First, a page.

4According to Hadrat Abu Hurairah, the Holy Prophet (upon whom be peace) recited this verse and asked: "Do you know what annals it will relate ?" The people said: "Allah and His Messenger have the best knowledge." Thereupon the Holy Prophet said: "The annals are that the earth will testify to the deeds which every man and woman has done on its back." She will say: "He or she had done such and such a thing on such and such a day. These will be the annals the earth will narrate." (Musnad Ahmad, Tirmidhi, Nasa'i, Ibn Jarir, 'Abd bin Humaid, Ibn al-Mundhir, Hakim, Ibn Marduyah, Baihaqi in Ash-Sbu'ab). According to Hadrat Rabi'al-Kharashi, the Holy Prophet said: "Beware of the earth, for it is your root and basis, and there is nothing which a person does on it, and it will not report, whether it is good or bad." (Mu jam at-Tabarani). Hadrat Anas reports that the Holy Prophet said: "The earth on the Day of Resurrection will bring out every act that would have been done on its back. Then he recited these verses." (Ibn Marduyah, Baihaqi). About Hadrat 'Ali it is related that when he distributed the money of the Bait al-Mal (public treasury) among the needy ones and thus emptied it, he would perform two rakahs of the Prayer in it and say: "You will have to bear witness that I filled you with justice and emptied you with justice."

It might have been difficult for a man of ancient times to understand how the earth will speak and narrate the annals and events happening on it on the Resurrection Day, but in the present age of scientific discoveries and the inventions of cinema, loudspeaker, radio, television, tape-recorder, electronic equipment, etc., it is no longer difficult to understand how the earth will narrate its annals. The impression of whatever man speaks is preserved in the air, in the radio waves, on the particles of the walls and floors and ceilings of the houses, and on the environments of the road, plain or field if he spoke outside the house. If Allah so wills He can make these things repeat all these voices precisely in the way these were uttered in the first instance by man. Man at that time will hear with his ears and know that it was his own voice, and all his acquaintances also will testify that whatever they were hearing was the person's own voice and his own accent. Then whatever man has done anywhere on the earth, and in whatever state, has had its impression on everything of the environment and its image inscribed on it. Even if he did something in pitch dark, there are such rays in the Kingdom of God for which darkness and light make no difference; they can preserve his image in any case. All these images will pass before man on the Resurrection Day like a motion picture, and will show him when and where he had done something during his life on the earth.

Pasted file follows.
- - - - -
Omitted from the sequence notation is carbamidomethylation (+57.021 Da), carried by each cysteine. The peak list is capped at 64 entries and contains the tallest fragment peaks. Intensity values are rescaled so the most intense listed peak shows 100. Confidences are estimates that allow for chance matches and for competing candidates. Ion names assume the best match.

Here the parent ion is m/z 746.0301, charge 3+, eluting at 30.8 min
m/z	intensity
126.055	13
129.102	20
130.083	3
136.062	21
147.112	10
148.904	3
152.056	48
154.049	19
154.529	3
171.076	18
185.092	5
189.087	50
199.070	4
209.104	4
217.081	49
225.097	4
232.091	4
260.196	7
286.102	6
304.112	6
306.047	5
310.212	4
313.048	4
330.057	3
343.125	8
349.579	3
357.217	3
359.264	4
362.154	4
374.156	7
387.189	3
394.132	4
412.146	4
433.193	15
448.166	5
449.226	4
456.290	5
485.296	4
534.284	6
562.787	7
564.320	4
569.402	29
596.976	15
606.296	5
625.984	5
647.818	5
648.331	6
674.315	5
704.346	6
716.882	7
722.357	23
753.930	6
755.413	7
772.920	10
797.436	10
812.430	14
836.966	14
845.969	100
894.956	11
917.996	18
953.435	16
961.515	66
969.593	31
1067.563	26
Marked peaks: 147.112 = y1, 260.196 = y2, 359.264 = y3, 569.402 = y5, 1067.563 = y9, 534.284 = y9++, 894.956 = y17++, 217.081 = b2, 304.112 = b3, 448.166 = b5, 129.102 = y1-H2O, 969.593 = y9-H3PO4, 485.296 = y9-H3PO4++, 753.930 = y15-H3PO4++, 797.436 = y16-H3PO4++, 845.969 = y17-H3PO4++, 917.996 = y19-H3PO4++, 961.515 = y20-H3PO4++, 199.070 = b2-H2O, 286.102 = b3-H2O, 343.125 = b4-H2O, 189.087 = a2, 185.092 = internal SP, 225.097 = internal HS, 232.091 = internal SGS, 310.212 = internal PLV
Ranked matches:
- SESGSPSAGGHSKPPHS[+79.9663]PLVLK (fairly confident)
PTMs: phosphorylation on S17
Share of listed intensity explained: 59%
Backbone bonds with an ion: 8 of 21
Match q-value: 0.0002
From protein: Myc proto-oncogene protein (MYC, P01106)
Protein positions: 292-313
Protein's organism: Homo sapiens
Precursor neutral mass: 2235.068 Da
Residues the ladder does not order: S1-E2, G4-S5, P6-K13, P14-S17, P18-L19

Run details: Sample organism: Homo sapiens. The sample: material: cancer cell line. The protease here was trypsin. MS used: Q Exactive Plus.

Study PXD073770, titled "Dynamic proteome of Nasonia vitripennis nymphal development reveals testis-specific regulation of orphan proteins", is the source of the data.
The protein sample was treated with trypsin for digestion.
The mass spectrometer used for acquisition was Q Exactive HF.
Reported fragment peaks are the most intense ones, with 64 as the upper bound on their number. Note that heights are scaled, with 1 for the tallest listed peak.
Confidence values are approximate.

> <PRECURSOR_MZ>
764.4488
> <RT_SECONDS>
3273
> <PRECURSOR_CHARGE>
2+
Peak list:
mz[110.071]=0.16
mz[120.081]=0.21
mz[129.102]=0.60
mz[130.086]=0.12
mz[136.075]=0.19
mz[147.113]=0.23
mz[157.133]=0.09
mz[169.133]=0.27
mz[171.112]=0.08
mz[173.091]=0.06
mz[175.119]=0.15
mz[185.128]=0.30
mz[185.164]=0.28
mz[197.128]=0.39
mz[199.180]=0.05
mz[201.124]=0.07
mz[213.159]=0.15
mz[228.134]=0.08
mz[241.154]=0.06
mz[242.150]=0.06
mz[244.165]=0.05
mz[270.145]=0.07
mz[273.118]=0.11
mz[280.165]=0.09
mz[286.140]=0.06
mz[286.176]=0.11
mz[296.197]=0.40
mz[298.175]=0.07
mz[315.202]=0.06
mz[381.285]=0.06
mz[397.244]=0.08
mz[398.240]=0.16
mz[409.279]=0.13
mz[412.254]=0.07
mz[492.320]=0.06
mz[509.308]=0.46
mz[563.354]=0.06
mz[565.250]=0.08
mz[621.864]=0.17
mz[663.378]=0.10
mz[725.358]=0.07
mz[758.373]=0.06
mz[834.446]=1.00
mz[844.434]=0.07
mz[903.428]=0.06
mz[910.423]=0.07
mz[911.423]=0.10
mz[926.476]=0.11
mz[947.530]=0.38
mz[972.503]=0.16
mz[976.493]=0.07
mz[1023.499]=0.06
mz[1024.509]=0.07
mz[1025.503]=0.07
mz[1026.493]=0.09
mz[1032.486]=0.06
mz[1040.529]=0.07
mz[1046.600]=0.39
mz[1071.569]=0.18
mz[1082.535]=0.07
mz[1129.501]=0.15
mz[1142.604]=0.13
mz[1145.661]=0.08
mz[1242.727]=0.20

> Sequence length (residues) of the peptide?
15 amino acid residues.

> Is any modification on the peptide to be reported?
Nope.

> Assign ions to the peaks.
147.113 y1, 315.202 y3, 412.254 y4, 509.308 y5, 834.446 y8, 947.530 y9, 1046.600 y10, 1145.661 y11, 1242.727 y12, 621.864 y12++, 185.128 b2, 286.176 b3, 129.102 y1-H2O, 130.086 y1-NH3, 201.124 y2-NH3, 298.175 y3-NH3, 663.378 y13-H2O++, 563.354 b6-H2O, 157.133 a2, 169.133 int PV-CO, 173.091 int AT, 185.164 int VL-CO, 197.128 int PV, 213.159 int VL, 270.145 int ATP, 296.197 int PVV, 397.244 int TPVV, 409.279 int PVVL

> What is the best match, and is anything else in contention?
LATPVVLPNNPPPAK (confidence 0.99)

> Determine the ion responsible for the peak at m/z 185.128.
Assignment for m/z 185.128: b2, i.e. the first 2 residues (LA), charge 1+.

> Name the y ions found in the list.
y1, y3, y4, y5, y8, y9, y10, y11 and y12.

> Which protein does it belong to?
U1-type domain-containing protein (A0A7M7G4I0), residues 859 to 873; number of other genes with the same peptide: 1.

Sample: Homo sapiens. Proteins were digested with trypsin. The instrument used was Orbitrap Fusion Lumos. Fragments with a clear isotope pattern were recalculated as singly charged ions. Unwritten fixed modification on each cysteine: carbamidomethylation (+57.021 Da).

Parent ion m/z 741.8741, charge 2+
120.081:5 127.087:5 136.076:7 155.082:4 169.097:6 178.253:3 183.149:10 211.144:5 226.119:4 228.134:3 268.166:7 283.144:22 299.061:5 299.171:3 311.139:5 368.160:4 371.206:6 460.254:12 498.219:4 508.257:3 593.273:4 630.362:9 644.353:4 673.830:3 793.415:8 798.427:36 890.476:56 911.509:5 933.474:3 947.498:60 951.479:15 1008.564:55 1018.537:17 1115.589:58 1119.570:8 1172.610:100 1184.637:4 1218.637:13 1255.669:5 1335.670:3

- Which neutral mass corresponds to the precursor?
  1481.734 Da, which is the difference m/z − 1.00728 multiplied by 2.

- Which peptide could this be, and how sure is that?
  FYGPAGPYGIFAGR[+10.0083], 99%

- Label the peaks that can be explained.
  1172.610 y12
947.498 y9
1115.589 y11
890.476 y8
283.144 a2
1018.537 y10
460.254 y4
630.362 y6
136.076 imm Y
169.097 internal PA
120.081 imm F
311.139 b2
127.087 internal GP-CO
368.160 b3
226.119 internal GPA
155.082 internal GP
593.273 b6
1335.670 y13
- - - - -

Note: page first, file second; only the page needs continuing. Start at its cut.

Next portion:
The fact is that although Allah directly knows whatever a man does, yet in the Hereafter when He will establish His Court, He will punish every culprit only after fulfilling all the demands of justice. Any case which is brought before His Court against a criminal will be proved with such perfect evidence that no room will be left to doubt his being a criminal. The first and foremost evidence against him is the record in which the two recording angels are recording his each word and deed. (Qaf: 17-18, AI-Infitar: 10-12). This record will be handed over to him and he will be asked to read it, for "you yourself suffice as reckoner against yourself." (Bani Isra'il: 14). Reading it man will be bewildered, for "it has left nothing un-recorded of our deeds, small or great." (Al-Kahf: 49). Then there is man's own body which he had used in the world. In Allah's Court his own tongue will bear witness as to what he had been speaking through it in the world, his own hands and feet will bear witness as to what deeds he had committed through them (An-Nur: 24). His eyes and his ears will bear witness as to what he saw and heard by their means. Even the skin of his body will bear witness to his deeds. Bewildered he will ask his limbs, "Why have you borne witness against me?" They will reply: "The same God Who has given speech to everything has given us speech." (Ha Mim As-Sajdah: 20-22). On top of these, there will be the witnesses which will be presented from the earth and all its environments, in which man will hear his own voice by his own ears and see the exact pictures of his own deeds by his eyes. Furthermore, the ideas, motives and aims hidden in the heart of man and the intentions with which he had performed every deed will be brought out and placed before him as is stated in Surah Al-`Adiyat below. That is why with the production of such absolute, clear and undeniable proofs, man will be confounded and he will be left with no chance to say anything in self-defense to excuse himself. (Al-Mursalat 35-36)